That should trouble us – we are creating products for men which send a message that the best woman is a compliant and silent one. That the best woman is one who lies back and “likes what you like, dislikes what you dislike”, to quote the True Companion website, who is “always ready to talk and play” but whose voice you can turn off whenever you want.

“By transferring one of the great evils of humanity from the real to the artificial, sex robots simply feed the demon of sexism,” says Professor Alan Winfield of the Bristol Robotics Lab. “Some might say, 'What’s the problem – a sex robot is just metal and plastic – where’s the harm?' But a 'fembot' is a sexualised representation of a woman or girl, which not only invites abusive treatment but demands it. A robot cannot give consent – thus only deepening the already chronic and dangerous objectification of real women and girls.”

What research does tell us is that there is a clear link between violence and the perpetrator’s ability to dehumanise their victims. That, and a setting designed to eroticise a woman’s lack of consent, suggest that Frigid Farrah will have no impact on reducing sexual assault. Rather, it creates a space where rape and violence is normalised and accepted.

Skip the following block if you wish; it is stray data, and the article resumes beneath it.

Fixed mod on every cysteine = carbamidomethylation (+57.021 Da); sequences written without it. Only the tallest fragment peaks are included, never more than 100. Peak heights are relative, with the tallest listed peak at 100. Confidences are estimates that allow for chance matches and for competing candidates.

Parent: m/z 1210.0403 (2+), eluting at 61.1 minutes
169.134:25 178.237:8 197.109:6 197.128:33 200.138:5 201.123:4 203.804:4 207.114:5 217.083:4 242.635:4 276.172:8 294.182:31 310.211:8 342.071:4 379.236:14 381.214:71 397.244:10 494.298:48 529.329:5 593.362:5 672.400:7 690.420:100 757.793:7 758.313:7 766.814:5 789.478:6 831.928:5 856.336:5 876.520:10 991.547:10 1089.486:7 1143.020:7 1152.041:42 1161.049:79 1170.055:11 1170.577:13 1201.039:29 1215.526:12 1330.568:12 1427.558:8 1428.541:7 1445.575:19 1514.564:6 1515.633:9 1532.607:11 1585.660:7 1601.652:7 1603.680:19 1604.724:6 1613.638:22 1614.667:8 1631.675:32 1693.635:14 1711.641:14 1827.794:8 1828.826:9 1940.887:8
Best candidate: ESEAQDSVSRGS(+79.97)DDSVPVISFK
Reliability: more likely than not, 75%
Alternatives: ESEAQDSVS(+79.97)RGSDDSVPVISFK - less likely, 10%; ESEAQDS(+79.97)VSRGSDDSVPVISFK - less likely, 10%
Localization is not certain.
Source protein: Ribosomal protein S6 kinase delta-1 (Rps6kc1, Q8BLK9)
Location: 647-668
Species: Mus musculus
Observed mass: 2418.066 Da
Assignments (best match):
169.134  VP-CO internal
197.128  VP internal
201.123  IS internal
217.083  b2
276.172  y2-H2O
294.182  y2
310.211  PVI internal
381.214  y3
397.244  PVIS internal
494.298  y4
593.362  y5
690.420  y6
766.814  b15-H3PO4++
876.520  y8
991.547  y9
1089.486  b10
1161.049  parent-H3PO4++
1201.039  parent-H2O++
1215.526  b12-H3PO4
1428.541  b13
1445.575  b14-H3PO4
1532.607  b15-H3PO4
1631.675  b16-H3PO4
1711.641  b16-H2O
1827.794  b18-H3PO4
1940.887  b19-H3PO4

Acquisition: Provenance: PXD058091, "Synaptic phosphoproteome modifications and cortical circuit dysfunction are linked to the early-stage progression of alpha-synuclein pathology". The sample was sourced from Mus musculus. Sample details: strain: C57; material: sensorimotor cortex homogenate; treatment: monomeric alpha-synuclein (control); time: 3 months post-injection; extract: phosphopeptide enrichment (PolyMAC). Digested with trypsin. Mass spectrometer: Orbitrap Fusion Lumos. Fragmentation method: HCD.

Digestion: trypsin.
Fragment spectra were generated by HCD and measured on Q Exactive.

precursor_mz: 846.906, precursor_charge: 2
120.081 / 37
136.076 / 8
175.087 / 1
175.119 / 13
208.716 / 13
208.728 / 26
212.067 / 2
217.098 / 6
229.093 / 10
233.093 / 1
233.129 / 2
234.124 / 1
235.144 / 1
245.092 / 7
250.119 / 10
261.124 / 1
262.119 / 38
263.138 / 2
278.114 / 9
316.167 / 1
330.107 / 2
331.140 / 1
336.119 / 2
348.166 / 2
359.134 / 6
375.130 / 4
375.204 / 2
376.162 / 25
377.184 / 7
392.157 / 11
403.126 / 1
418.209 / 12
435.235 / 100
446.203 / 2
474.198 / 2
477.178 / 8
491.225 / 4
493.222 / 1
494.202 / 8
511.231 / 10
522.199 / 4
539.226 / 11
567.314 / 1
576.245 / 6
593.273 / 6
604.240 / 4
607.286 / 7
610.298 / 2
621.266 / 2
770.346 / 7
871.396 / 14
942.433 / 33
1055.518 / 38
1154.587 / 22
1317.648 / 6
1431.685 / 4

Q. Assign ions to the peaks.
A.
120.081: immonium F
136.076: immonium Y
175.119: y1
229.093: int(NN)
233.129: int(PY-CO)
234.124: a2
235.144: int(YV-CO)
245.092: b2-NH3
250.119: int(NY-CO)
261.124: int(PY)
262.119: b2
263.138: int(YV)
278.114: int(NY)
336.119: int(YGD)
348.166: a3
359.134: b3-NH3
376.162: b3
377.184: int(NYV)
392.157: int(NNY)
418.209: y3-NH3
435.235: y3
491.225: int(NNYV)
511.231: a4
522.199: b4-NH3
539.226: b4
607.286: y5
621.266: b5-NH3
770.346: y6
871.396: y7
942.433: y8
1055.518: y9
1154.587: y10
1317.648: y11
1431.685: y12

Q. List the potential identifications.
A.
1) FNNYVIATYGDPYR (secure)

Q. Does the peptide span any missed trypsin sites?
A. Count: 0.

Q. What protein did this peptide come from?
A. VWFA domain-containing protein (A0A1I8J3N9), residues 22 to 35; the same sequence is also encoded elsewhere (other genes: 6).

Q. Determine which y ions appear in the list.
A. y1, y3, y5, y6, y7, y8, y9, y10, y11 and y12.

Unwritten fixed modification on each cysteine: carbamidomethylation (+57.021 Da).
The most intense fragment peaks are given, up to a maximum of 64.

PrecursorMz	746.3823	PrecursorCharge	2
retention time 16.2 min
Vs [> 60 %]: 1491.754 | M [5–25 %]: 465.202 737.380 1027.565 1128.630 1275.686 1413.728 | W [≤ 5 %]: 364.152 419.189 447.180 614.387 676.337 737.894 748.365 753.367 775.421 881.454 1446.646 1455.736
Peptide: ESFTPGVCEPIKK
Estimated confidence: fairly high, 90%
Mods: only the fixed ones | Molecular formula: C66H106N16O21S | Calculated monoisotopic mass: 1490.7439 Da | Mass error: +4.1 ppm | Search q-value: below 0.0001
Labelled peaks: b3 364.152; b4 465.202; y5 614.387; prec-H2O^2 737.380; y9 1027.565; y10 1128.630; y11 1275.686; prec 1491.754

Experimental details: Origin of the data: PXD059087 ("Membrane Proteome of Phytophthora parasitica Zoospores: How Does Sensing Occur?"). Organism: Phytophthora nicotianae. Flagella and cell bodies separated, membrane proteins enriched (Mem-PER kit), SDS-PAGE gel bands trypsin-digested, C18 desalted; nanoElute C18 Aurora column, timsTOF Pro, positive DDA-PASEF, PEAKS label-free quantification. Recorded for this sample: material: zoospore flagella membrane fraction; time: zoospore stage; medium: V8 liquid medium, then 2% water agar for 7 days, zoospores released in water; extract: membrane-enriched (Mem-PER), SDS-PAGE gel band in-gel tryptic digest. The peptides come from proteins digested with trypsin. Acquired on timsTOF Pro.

Instead of shrugging our shoulders at this sexualisation of male violence, we should be taking action to end the belief that men are entitled to women’s bodies. That starts by saying that rape is not an inevitable part of our society, and the danger of rape cannot simply be neutralised by a robot.

Sian Norris is a writer. She blogs at sianandcrookedrib.blogspot.com and is the Founder & Director of the Bristol Women's Literature Festival. She was previously writer-in-residence at Spike Island.